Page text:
As Aotearoa went into alert level three, and then four, a lot of medical professionals considered buying our own scrubs to wear at work. I was working in a medical subspecialty and didn’t really need scrubs, so in the end I decided on a capsule work wardrobe of easy-to-wash items that were worn on rotation for weeks: four tops; four pants; two jackets; and one pair of polyurethane Profi Birkis that could be thoroughly cleaned with antibacterial wipes at the end of each day.
It was a crash-course intro to an extreme version of Project 333 (a minimalism challenge where you only wear 33 items of clothing for 3 months). It really did emphasise the excess in my wardrobe. Nobody commented on the fact that I was wearing the same things over and over again (though a colleague did comment that my favourite brightly-coloured Megan Grant X Gorman pants looked like a peacock had died on my legs). And the fact that I was washing each garment after a single wear at the hospital to reduce the risk of bringing SARS-CoV-2 home meant that I became highly conscious of the quality and durability of what was in my closet.
For me, COVID19 expedited what was ultimately a thought-provoking experiment in mindful fashion. However, for millions of garment workers across the world, the pandemic catapulted their communities into economic anarchy. It was those already living precariously at the bottom of the fashion supply chain that were hardest hit by the mass cancellations of orders by major fashion brands – cancellations for garments that in many cases had already been produced or were in production. Hundreds of thousands of laid-off workers and their families now face extreme poverty; those still in employment still face job insecurity, poor working conditions, and the often abysmal labour laws and rights in their nations that have perpetuated their ongoing exploitation to prop up the never-ending stream of glittery goods produced by the international fast fashion industry.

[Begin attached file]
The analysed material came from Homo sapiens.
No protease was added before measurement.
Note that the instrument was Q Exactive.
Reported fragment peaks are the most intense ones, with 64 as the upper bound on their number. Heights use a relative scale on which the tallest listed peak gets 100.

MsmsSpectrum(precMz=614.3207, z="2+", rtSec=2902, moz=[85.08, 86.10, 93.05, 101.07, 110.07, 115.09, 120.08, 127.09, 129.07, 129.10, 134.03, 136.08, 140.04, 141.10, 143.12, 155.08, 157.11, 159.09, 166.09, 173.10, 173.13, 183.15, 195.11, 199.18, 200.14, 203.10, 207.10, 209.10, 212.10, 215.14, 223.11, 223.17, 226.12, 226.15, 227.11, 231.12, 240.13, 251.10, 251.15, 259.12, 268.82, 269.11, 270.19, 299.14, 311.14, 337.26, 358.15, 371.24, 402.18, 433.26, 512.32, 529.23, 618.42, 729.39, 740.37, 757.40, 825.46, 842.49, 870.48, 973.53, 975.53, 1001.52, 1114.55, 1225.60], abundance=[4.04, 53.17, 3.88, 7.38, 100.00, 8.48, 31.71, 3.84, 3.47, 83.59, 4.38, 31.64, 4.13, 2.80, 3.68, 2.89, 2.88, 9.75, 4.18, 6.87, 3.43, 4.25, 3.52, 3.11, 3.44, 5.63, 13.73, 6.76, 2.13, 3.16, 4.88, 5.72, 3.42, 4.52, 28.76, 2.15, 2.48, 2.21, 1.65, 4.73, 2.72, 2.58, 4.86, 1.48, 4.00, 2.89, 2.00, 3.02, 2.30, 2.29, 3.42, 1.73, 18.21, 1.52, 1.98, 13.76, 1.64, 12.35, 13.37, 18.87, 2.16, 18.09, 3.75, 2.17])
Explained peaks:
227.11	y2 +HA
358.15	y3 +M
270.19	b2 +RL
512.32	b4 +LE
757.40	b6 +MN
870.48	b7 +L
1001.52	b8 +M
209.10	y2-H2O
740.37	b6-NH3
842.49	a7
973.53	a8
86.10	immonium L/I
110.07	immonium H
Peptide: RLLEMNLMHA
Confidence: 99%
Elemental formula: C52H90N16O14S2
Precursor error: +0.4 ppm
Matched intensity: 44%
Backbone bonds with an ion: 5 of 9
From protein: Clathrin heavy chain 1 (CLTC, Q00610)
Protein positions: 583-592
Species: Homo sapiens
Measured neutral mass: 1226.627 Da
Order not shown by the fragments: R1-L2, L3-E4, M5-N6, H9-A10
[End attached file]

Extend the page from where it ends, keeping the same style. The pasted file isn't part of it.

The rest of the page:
“It’s garment workers, it’s the most vulnerable people in the supply chain that often pay in times of crisis and they don’t have a safety net,” said Elizabeth Cline (author of Overdressed: The Shockingly High Cost of Cheap Fashion and The Conscious Closet: A Revolutionary Guide to Looking Good While Doing Good) in season 4, episode 115 of the podcast WARDROBE CRISIS with Clare Press. In this episode, Cline asserted that these garment workers are “heading into one of the most historic consequential economic and health crises of our lifetimes without money that’s owed to them. To me it’s an outrage. I’m really angry and I think that brands are legally and morally required to pay this money to factories.”
As New Zealanders transitioned to alert level 2, our malls started to fill, with queues forming outside popular stores as businesses ensure the maintenance of social distancing. It was, in some ways, comforting to see life returning to a degree of normalcy in my local mall last weekend. And in other ways, deeply unsettling that returning to business as (almost) usual seems so easy and desirable, when the hidden human costs of the fast fashion industry are so unfathomably high.
To sign the petition asking companies to #PayUp for their orders, click here.Support Villainesse